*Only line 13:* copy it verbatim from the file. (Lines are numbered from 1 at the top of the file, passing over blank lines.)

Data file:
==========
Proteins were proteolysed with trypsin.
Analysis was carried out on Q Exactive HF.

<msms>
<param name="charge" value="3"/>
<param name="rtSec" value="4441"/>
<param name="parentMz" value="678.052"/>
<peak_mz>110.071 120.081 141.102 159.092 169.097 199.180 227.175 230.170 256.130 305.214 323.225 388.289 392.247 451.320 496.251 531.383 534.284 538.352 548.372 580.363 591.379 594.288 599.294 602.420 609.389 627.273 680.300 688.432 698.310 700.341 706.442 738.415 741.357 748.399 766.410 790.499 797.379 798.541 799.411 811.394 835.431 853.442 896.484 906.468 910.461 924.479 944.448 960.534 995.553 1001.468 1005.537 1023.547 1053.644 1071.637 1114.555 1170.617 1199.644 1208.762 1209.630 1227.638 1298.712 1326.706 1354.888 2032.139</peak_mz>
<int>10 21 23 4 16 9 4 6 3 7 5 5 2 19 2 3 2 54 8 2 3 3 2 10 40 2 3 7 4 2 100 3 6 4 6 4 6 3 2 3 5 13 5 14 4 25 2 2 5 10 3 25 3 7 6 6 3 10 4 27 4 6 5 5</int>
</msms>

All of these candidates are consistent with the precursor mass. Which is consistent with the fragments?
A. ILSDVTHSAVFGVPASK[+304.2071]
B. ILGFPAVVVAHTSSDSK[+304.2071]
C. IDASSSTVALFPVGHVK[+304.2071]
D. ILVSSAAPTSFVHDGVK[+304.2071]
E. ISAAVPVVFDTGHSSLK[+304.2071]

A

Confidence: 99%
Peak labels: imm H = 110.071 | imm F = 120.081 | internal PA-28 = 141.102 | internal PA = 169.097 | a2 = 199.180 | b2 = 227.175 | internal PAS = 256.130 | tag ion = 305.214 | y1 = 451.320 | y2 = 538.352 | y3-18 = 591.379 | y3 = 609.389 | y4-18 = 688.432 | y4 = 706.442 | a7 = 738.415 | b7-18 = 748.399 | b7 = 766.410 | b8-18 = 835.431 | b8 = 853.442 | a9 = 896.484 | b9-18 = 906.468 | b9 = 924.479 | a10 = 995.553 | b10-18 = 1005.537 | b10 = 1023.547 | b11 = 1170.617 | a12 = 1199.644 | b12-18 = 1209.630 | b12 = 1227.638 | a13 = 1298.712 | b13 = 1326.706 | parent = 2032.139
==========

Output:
C. IDASSSTVALFPVGHVK[+304.2071]